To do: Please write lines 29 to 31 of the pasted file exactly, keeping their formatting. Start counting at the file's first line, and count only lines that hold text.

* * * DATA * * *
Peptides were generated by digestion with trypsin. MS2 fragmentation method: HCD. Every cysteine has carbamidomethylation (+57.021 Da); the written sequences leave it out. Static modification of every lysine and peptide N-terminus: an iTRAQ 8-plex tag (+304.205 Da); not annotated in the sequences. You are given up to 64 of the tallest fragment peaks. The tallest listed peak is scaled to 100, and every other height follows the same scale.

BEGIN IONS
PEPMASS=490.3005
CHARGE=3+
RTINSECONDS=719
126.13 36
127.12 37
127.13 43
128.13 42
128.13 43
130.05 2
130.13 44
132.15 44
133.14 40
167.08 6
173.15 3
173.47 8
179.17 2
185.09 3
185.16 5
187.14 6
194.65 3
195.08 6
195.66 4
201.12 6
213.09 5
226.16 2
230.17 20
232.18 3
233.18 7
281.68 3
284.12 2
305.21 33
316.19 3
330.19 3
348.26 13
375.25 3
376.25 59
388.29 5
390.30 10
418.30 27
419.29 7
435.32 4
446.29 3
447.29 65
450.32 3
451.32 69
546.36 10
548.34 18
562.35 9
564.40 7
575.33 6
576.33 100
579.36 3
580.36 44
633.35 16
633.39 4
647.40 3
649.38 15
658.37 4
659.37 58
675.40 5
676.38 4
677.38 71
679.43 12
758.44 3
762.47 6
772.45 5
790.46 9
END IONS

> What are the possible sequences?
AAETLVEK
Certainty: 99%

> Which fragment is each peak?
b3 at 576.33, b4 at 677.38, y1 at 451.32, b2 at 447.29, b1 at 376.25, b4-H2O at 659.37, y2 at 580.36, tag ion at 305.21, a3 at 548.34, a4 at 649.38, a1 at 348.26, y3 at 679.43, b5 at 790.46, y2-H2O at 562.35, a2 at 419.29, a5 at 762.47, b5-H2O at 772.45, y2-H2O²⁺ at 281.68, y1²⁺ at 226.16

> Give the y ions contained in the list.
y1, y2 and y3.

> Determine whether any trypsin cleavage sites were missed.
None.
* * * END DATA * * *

232.18 3
233.18 7
281.68 3